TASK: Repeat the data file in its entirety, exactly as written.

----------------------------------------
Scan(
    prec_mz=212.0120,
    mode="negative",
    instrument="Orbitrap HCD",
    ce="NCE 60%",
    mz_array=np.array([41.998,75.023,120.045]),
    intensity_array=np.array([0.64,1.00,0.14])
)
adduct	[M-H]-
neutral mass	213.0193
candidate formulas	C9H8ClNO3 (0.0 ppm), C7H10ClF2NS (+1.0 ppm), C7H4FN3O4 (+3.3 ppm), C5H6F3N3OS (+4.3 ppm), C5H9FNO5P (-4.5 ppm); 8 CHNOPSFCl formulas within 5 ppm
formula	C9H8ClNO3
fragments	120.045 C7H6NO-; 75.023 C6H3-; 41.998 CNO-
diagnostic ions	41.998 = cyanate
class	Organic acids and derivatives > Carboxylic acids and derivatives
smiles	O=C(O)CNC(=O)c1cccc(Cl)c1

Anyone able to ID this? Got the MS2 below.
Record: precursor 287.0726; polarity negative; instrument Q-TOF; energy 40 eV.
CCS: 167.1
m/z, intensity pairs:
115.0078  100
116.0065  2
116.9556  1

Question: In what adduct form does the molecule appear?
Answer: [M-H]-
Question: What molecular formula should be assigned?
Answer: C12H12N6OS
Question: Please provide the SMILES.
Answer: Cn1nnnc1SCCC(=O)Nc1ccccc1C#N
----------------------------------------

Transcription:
Scan(
    prec_mz=212.0120,
    mode="negative",
    instrument="Orbitrap HCD",
    ce="NCE 60%",
    mz_array=np.array([41.998,75.023,120.045]),
    intensity_array=np.array([0.64,1.00,0.14])
)
adduct	[M-H]-
neutral mass	213.0193
candidate formulas	C9H8ClNO3 (0.0 ppm), C7H10ClF2NS (+1.0 ppm), C7H4FN3O4 (+3.3 ppm), C5H6F3N3OS (+4.3 ppm), C5H9FNO5P (-4.5 ppm); 8 CHNOPSFCl formulas within 5 ppm
formula	C9H8ClNO3
fragments	120.045 C7H6NO-; 75.023 C6H3-; 41.998 CNO-
diagnostic ions	41.998 = cyanate
class	Organic acids and derivatives > Carboxylic acids and derivatives
smiles	O=C(O)CNC(=O)c1cccc(Cl)c1

Anyone able to ID this? Got the MS2 below.
Record: precursor 287.0726; polarity negative; instrument Q-TOF; energy 40 eV.
CCS: 167.1
m/z, intensity pairs:
115.0078  100
116.0065  2
116.9556  1

Question: In what adduct form does the molecule appear?
Answer: [M-H]-
Question: What molecular formula should be assigned?
Answer: C12H12N6OS
Question: Please provide the SMILES.
Answer: Cn1nnnc1SCCC(=O)Nc1ccccc1C#N